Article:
“More than just a game.”

This is the Freedom Classic Festival’s mantra and it has held true for nearly a quarter-century.

Outside the FCF game day’s high-octane match-up on the hardwood, the festival’s educational programming holds precedence too.

Every year, the festival changes hundreds of lives through its STEM-ED Connects and Leadership Summit programs.

Around the country, school curriculum is focusing on STEM-ED (science, technology, engineering, mathematics, entrepreneurship and design) due to the rapid career shift from industrial to digital.

Albeit forward thinking, and yet, women and minorities make up only a tiny fraction of the STEM-ED workforce.

The statistics are staggering.

While women make up half of total college-educated workforce, less than a third work in the science and engineering fields.

Minority women make up fewer than 10% of all scientists and engineers.

And African Americans make up less than 5% (compared to 67% among whites) of the available 6.4 million STEM jobs.

There is hope, however.

That’s where STEM-ED Connects comes into play.

Through the program, local STEM-ED professionals engage with Richmond middle and high school students — largely minorities — to share about their professions and give advice for getting into their respective fields.

Here, students get to see and hear the information they read in their textbooks come to life.

On top of that, they’re seeing and hearing it from people who look like them.

Over the years, students, teachers and professionals alike have sung the program’s praises and continues to be a highly anticipated part of the festival programming.

The Leadership Summit — which is fairly similar in design to STEM-ED Connects — gathers local professionals in financial literacy, business, entrepreneurship and community activism.

The end goal is to empower and motivate students to take an active hand in their futures.

Both programs have brought in notable names such as Marc Cheatham, Enjoli Moon, Shane Thomas and Todd Waldo, among others.

Next, MEGA Mentors — created in 2009 — shepherds Chesterfield Public School (CPS) students through mentorship, tutoring, and teaching leadership and life skills. To date, the organization has served more than 500 students and raised thousands of scholarship dollars for its graduating seniors.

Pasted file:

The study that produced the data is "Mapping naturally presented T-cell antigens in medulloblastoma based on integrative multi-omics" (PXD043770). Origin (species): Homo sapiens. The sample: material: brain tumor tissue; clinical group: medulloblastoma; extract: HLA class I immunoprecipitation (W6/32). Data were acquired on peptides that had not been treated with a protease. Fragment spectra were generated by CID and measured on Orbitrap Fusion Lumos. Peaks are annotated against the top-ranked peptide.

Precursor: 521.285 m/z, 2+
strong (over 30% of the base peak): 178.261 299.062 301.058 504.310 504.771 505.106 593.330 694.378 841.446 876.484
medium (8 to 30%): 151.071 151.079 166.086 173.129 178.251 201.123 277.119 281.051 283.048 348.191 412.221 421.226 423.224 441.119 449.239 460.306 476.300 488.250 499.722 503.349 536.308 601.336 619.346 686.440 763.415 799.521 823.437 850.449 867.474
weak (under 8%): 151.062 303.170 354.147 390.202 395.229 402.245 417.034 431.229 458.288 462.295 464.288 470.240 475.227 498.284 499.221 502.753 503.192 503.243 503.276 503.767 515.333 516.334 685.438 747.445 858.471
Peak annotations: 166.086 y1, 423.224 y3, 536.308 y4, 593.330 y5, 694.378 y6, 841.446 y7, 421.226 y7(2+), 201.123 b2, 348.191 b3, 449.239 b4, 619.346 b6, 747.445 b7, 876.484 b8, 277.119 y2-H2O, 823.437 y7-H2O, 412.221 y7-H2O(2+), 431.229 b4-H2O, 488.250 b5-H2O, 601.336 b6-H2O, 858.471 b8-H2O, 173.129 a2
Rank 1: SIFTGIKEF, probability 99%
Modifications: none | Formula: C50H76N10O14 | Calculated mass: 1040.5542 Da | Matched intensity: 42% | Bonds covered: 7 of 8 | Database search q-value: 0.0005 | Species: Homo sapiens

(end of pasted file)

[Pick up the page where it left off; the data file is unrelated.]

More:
Since its inception, MEGA Mentors has made significant strides within Chesterfield County’s schools.

A pass rate of more than 75%.

A rise in graduating seniors with post-graduate plans.

And positive trends in attendance, grades, and overall diligence.

As a result, there’s an increased demand for MEGA Mentors programming at surrounding schools and districts.

Additionally, MEGA Mentors hosts its annual Fine Art Benefit & Sale, typically on the Friday leading up to FCF game day. The Benefit & Sale showcases artwork by world-renowned African American artist—and even CPS students—which attendees bid on throughout the evening.

The sale helps fund various field trips, materials, resources, and programming, such as sending students and their families to the Freedom Classic Festival game day free of charge.

Finally, the festival also awards grants and scholarships to the winner of the annual high school drumline showcase and to Virginia State University’s — the alma mater of Freedom Classic Festival founder Ken Johnson — athletic foundation.

As we stated in the beginning, the Freedom Classic Festival is more than a game.

It’s more than a rivalry.

It’s more than fanfare and HBCU culture.

It’s about community, education and overall wellness.

It’s about mentorship.

Most importantly, it’s about the future.